Flown items: Bucketfuls of mementos have been flown up on shuttle missions and brought back down to Earth. After the missions, they're kept by the astronauts as souvenirs, or given away to VIPs, museums and schools. Some historically significant items have been flown on behalf of institutions: For the last Hubble servicing mission, the crew brought up a basketball that was used by astronomer Edwin Hubble when he was on the University of Chicago's championship team. Atlantis' mission is no different. "This flight has 22,000 American flags on board," Pearlman said. Such flags do turn up for sale, and "in theory it'd be possible to put together a collection of American flags from each of the 135 missions," he said. An alternative would be to snag one of the 10,000 flags that was flown on the first shuttle mission in 1981, and pair it with one of the thousands being flown on Atlantis to mark the shuttle era's beginning and end.
Mission 'mistakes': Just as flawed stamps and coins go for a premium, "mistaken" mission memorabilia will sometimes be more collectible than your run-of-the-mill shuttle stuff, depending on the rarity of such items. For example, an authentic mission patch for STS-61E, a flight that was canceled due to the 1986 Challenger explosion, can go for hundreds of dollars. Something similar could conceivably happen with memorabilia related to last year's flight of Atlantis, STS-132, which was touted at the time as Atlantis' final flight. Later, NASA decided to add one more flight of Atlantis, meaning that STS-132 is no longer the last. "That's now viewed as a mistake," Pearlman said.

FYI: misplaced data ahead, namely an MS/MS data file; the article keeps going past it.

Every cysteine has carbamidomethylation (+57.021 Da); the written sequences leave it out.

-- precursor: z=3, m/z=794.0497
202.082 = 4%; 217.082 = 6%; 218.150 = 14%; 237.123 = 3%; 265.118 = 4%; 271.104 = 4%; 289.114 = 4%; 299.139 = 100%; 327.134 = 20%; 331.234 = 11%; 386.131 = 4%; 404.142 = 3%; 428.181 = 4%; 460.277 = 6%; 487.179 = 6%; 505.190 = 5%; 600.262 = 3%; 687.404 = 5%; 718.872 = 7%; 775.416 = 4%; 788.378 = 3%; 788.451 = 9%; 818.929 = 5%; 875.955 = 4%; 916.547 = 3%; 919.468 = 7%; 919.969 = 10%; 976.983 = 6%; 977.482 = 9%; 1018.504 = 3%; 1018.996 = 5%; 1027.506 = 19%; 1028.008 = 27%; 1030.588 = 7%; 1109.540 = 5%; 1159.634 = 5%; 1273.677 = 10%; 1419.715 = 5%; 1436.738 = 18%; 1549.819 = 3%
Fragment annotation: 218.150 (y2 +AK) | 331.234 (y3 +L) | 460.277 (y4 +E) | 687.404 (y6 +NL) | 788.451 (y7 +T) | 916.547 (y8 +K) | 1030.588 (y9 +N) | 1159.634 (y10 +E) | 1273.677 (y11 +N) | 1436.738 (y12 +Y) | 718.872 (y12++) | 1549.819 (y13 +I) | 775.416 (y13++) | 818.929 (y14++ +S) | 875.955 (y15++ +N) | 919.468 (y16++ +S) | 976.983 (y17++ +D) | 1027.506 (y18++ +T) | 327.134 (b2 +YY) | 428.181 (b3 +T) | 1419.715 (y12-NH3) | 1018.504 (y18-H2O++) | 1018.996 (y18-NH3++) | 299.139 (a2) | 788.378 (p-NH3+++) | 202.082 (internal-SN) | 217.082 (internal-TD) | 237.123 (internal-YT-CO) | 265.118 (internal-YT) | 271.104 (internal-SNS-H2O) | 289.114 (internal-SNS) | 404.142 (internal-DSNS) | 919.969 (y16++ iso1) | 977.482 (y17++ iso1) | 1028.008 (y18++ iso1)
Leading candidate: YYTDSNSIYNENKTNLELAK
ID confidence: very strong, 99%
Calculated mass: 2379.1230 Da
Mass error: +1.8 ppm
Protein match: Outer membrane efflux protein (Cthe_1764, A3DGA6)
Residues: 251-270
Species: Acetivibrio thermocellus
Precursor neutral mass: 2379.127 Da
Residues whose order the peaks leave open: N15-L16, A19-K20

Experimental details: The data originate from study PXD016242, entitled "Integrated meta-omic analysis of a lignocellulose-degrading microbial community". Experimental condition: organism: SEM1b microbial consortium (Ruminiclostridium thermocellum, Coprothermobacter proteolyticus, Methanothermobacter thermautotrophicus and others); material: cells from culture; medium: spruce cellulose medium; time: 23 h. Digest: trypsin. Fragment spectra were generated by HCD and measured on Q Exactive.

Shuttle parts: Space shuttle tiles have been popular collectibles through the years, Pearlman said, but with the shuttle era winding down, "NASA has made them more and less available at the same time." The space agency has clamped down on distribution of the discarded tiles through surplus sales. The tiles that have been removed from the shuttles during processing are buried in disposal sites — and in fact, a former shuttle worker was arrested in February for rescuing tiles from the trash and selling them. Over the past few months, NASA has been getting rid of thousands of unused tiles and other castoffs by distributing them to museums and educational institutions. If you qualify, you pay a nominal amount for shipping and handling — less than $25 for a tile. But if you're just a collector, you'll have to turn to the secondary market. Just make sure it's legit.
Will shuttle memorabilia ever rank as high as Apollo memorabilia? Not likely. Two of the prime factors behind collectibility are rarity and an artifact's ability to fire the imagination — and it's hard to beat the Apollo moon missions on that score. Less than 40 men went into space during the Mercury, Gemini and Apollo programs, including 12 who walked on the moon. In comparison, 355 astronauts flew on 135 shuttle missions to low Earth orbit.
"One hundred and thirty-five missions may scare away collectors, because it was such a large program," Pearlman said.
But when you look beyond the trinkets, it's hard to escape the sense that appreciation of the space shuttle program will grow in time, as Americans reflect on its accomplishments (building the International Space Station and fixing Hubble) rather than its failings (high cost and high risk, including the loss of 14 astronauts).
"There is a shuttle generation that hasn't yet grown old enough to pine for their youth," Pearlman said, "but that will come in; the next 20 or 30 years. The space shuttle will be part of those childhood memories. The program is ending a bit prematurely for that generation. To be honest, it's ending prematurely for any generation. But they say that you should go out at the top ... well, the shuttle certainly seems to be going out at its peak."
How will the shuttle era be remembered? As that era heads into its final day, feel free to reminisce and reflect in the comment space below.